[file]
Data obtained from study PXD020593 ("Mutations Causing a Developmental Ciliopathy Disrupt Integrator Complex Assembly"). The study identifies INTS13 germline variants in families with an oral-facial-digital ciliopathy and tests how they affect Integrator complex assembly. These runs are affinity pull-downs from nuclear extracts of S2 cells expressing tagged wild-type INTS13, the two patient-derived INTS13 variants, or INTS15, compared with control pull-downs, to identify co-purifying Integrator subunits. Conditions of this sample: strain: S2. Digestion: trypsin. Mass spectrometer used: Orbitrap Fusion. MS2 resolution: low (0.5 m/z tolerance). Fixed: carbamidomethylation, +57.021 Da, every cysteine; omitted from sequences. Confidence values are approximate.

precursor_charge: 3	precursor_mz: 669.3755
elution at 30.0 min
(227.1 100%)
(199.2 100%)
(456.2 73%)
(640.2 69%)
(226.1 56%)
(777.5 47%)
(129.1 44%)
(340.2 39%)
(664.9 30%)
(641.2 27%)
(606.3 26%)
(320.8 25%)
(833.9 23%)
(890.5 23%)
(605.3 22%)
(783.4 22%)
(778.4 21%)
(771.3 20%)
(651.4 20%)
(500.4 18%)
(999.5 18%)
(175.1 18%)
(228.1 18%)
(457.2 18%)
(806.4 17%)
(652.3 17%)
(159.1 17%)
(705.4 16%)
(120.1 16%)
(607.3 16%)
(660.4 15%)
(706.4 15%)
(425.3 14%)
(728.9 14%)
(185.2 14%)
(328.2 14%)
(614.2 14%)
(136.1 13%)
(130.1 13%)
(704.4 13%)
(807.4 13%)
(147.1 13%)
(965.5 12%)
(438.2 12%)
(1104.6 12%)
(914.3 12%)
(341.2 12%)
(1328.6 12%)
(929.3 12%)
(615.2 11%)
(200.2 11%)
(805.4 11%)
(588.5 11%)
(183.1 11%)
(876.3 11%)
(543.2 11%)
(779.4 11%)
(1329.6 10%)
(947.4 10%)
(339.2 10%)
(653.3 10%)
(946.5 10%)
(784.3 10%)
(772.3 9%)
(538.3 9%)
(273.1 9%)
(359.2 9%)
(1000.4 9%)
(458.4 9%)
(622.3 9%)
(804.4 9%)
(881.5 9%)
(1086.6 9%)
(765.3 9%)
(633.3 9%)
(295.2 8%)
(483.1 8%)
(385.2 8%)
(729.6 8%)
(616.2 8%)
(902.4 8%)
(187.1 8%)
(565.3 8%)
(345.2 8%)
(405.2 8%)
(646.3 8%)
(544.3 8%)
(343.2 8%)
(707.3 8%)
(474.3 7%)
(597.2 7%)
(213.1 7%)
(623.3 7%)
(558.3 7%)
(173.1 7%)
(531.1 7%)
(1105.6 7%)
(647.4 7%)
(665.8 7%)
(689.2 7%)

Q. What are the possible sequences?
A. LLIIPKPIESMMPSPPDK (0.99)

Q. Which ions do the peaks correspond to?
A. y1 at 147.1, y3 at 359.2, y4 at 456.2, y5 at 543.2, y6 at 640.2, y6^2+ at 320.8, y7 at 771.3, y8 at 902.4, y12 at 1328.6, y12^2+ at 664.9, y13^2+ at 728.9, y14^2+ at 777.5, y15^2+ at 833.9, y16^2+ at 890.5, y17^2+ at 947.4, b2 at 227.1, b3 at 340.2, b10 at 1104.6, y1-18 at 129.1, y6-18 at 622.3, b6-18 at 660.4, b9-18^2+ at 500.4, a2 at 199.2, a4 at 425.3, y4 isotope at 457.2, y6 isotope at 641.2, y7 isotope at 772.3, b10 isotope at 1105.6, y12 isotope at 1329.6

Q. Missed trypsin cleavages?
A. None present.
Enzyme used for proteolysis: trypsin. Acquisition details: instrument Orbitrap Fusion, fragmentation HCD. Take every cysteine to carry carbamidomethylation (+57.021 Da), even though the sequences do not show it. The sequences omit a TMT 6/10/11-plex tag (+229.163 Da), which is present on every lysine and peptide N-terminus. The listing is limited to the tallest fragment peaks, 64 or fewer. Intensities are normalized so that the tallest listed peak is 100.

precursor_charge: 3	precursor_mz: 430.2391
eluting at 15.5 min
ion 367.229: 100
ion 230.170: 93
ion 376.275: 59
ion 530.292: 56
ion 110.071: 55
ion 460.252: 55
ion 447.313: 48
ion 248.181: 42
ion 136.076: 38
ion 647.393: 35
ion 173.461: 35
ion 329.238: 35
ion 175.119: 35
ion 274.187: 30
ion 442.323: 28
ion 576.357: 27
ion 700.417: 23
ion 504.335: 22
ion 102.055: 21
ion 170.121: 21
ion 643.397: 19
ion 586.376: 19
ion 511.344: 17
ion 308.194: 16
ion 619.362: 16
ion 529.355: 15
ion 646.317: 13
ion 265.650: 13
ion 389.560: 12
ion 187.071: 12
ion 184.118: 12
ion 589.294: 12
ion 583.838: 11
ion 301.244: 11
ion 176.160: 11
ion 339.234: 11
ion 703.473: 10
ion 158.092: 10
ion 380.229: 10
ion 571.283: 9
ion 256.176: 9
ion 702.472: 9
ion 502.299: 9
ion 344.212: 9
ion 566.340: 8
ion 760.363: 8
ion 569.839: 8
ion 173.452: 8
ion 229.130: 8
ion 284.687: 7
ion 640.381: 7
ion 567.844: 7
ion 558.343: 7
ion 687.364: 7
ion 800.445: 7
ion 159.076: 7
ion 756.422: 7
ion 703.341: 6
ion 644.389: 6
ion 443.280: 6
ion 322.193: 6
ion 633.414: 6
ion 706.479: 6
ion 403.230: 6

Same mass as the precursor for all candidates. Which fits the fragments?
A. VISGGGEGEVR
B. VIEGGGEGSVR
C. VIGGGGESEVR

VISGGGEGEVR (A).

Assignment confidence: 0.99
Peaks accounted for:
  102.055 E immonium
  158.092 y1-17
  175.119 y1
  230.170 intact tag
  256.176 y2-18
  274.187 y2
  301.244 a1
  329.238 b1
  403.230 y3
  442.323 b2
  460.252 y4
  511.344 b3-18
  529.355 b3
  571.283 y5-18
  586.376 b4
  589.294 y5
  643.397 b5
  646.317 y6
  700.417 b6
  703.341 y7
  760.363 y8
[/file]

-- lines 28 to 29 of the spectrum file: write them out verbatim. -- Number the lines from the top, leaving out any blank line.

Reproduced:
(806.4 17%)
(652.3 17%)